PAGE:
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Car reviews - Peugeot - 3008

Our Opinion

We like
Best-in-class styling sophistication; excellent trim design; 3008 GT Sport’s additional punch; 5008’s practicality
Room for improvement
3008 deserves a 1.2 turbo-triple entry engine; lack of rear headroom when sunroof fitted; average audio quality

Striking new front-end completes family look for mechanically familiar French SUVs

25 Mar 2021

Overview

 

IF YOU’RE running an automotive company, there’s much to be said for noticeably refreshing and improving the look of a car without changing much of what’s underneath. Just ask Mitsubishi. But what if said vehicle (or, in this case, vehicles) already drove extremely well and didn’t really warrant much in the way of hardware improvements?

 

That kind of sums up the new Peugeot 3008 and 5008 – looking fresh after their mid-life facelifts. While there’s been several upgrades to powertrains in Europe, not to mention an electrification story that’s still forthcoming in Australia (Q3, 2021), the MY21 3008 and 5008 are mostly about turning heads with their fancy new fronts and flair-filled detailing, as we mentioned in our new model story.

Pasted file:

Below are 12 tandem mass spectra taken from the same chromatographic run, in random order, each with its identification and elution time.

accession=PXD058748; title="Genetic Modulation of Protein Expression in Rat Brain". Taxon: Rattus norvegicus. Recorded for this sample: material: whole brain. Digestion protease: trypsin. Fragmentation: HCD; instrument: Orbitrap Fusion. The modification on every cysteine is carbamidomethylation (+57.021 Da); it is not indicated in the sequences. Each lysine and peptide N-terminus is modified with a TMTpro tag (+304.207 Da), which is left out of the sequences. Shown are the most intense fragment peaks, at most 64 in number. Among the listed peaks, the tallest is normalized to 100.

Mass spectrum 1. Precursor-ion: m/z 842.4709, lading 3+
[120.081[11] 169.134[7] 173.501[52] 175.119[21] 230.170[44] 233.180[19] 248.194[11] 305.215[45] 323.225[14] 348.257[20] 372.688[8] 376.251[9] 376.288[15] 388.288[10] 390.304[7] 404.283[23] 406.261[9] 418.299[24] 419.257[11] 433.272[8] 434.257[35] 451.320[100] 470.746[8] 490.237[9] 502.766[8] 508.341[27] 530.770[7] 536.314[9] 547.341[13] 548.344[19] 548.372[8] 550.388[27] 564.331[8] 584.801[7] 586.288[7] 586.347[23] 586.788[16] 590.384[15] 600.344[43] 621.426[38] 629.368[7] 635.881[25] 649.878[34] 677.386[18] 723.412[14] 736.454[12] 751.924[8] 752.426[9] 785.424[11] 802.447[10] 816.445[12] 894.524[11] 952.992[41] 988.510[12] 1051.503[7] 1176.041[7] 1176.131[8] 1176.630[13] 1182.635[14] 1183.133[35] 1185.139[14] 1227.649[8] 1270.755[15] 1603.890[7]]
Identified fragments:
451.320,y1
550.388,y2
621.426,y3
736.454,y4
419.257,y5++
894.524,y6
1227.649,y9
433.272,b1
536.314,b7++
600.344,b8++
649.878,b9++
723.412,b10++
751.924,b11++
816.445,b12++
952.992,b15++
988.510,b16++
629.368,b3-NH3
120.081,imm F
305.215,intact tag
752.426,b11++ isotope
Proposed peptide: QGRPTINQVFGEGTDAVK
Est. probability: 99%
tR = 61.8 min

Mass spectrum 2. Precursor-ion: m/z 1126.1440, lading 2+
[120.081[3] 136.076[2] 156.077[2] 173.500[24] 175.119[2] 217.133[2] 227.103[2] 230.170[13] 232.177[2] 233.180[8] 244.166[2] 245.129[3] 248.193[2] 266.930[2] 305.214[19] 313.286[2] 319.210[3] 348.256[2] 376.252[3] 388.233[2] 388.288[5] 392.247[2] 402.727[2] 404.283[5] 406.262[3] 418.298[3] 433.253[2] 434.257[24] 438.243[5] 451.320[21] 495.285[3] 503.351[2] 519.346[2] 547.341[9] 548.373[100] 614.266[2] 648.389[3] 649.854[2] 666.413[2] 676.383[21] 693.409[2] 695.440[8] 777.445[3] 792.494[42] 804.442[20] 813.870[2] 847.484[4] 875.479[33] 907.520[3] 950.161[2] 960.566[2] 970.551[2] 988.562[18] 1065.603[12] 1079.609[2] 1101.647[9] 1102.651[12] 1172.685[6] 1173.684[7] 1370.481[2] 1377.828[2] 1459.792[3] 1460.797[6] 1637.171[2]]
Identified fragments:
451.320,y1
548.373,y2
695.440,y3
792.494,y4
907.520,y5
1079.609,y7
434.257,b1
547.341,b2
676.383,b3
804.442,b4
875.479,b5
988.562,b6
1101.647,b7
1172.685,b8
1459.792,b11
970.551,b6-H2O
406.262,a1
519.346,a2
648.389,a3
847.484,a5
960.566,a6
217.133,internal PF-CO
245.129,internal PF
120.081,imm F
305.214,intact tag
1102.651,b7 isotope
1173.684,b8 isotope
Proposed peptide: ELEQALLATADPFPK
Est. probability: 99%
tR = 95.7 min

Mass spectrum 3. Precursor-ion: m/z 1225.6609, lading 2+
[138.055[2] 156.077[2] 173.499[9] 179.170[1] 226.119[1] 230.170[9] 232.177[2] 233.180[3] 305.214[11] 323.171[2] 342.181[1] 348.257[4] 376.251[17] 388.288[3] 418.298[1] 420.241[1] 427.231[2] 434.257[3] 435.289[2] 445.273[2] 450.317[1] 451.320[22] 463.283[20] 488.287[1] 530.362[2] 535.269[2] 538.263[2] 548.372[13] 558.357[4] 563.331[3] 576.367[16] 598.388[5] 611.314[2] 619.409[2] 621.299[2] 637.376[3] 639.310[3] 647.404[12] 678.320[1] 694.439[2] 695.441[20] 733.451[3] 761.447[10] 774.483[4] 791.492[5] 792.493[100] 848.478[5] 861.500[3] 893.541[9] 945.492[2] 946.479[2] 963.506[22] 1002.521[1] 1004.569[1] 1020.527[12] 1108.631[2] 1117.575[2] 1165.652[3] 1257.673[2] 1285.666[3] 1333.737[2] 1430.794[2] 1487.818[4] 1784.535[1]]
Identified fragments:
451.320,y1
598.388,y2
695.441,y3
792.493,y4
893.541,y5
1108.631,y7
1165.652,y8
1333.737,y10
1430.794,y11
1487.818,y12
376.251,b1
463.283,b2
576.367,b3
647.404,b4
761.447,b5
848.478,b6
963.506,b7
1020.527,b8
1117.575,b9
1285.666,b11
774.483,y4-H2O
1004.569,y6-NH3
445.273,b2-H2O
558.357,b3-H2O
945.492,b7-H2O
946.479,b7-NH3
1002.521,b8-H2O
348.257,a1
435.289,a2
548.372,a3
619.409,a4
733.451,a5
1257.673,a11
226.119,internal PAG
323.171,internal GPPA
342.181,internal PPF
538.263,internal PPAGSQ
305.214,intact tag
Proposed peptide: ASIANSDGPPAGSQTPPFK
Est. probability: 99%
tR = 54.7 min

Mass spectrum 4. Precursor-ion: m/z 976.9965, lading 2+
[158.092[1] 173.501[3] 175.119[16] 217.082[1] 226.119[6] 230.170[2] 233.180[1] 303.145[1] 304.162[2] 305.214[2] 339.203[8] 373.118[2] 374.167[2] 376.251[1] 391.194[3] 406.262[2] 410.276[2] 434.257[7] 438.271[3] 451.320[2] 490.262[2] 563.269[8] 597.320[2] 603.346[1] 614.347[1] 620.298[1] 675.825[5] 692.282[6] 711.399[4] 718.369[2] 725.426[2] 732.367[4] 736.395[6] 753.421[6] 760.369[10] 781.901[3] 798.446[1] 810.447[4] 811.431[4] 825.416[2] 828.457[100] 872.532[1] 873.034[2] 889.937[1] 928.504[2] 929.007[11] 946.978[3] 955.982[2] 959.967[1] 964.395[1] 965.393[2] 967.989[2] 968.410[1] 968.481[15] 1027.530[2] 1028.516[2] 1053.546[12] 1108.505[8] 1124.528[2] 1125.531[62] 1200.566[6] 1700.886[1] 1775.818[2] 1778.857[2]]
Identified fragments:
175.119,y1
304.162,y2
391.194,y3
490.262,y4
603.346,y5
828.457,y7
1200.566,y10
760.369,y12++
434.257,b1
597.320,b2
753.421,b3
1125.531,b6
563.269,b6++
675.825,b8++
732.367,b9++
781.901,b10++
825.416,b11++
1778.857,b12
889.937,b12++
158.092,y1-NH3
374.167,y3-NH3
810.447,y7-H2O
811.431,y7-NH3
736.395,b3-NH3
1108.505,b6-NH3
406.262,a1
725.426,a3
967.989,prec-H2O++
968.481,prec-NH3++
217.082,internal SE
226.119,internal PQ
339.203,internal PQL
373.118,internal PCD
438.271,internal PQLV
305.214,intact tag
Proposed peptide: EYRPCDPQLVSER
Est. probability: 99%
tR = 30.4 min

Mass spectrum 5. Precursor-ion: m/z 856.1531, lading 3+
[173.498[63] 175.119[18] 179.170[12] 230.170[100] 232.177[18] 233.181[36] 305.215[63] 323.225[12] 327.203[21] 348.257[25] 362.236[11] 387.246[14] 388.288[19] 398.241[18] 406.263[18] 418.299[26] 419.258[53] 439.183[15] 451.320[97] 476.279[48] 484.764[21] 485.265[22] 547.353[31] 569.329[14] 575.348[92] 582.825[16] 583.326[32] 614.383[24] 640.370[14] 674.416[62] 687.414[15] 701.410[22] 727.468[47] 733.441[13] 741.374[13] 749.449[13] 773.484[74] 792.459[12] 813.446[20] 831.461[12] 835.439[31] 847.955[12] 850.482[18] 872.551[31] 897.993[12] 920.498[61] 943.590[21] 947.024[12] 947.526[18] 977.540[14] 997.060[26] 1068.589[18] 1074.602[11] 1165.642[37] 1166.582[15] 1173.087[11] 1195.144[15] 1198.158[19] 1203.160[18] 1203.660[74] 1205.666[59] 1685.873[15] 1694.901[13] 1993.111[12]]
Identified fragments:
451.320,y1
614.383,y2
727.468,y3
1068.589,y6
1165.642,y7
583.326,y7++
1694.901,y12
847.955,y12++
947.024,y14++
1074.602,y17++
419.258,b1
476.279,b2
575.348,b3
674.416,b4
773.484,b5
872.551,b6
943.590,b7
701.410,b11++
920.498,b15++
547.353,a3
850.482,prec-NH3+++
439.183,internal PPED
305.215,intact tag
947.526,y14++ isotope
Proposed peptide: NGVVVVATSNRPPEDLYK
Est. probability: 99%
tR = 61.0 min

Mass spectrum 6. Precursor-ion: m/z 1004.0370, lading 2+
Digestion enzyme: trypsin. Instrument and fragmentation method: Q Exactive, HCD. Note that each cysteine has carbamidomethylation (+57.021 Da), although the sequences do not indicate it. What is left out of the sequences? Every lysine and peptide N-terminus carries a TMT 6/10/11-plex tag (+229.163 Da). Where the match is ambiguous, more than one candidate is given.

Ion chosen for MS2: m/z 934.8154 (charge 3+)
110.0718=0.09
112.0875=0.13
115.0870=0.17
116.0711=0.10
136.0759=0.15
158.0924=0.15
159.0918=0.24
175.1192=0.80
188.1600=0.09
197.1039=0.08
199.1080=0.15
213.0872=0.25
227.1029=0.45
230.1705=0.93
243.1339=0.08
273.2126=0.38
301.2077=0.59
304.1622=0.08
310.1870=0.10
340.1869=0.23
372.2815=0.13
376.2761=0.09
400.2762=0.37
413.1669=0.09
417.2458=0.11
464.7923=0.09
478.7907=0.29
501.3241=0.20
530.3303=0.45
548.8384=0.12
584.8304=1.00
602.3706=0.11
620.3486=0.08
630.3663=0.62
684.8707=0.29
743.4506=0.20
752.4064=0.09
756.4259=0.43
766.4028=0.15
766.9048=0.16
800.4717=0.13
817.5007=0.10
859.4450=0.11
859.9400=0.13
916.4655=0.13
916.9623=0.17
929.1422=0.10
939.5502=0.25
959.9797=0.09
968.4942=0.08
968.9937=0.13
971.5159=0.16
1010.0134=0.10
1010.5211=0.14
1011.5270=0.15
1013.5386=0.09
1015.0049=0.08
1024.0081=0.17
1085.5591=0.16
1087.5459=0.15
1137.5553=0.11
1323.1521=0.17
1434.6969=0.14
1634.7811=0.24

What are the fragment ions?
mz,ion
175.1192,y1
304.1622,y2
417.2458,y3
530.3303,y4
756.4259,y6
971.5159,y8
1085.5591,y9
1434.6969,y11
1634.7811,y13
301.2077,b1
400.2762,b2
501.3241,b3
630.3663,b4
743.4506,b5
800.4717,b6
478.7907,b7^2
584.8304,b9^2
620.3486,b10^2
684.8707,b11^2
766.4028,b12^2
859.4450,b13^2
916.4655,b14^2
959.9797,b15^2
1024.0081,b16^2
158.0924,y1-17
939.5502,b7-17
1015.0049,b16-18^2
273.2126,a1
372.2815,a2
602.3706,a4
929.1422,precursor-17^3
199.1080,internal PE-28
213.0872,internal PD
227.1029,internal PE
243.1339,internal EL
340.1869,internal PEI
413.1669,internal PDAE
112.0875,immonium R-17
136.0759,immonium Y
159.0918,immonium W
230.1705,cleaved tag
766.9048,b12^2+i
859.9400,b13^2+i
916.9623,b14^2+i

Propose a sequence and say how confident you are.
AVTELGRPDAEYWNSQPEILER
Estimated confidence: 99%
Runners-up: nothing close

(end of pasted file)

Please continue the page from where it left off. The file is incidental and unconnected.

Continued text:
First drive impressions

 

Mechanically, not a whole lot has changed. The entry-level petrol (featured in 3008 Allure, 3008 GT and 5008 GT) remains a 121kW/240Nm 1.6-litre turbo four mated to a six-speed automatic and working with the same suspension tune.

 

Despite its vintage (it debuted for PSA in the 207 hatch in 2006), the 1.6 turbo is an amenable engine with strong torque (maximum arrives at just 1400rpm) and a well-calibrated Aisin transmission that gets the job done with minimal fuss.

 

Claimed 0-100km/h times are 9.9 seconds for the 3008 and 10.5 seconds for the 102kg-heavier 5008, though it’s the impressive driveability of this powertrain that easily trumps those modest acceleration claims. A fully loaded 5008 petrol on hilly country roads will be pushing hard, but there’s an honesty to its work ethic that’s admirable.

 

There’s also a Sport mode that amps up throttle and transmission response, gearshift speed and introduces a synthesised induction note that is unexpectedly well-suited to the turbo-petrol’s flavour. Peugeot is definitely learning!

 

No diesels were available to drive at launch – a carry-over 131kW/400Nm 2.0-litre turbo-diesel four, tied to an eight-speed auto and good for 0-100km/h in 9.0s in the 3008 GT, or 10.2s in the 5008 GT – but we did get to sample the more powerful 1.6-litre turbo-petrol with its new eight-speed ’box in the 3008 GT Sport.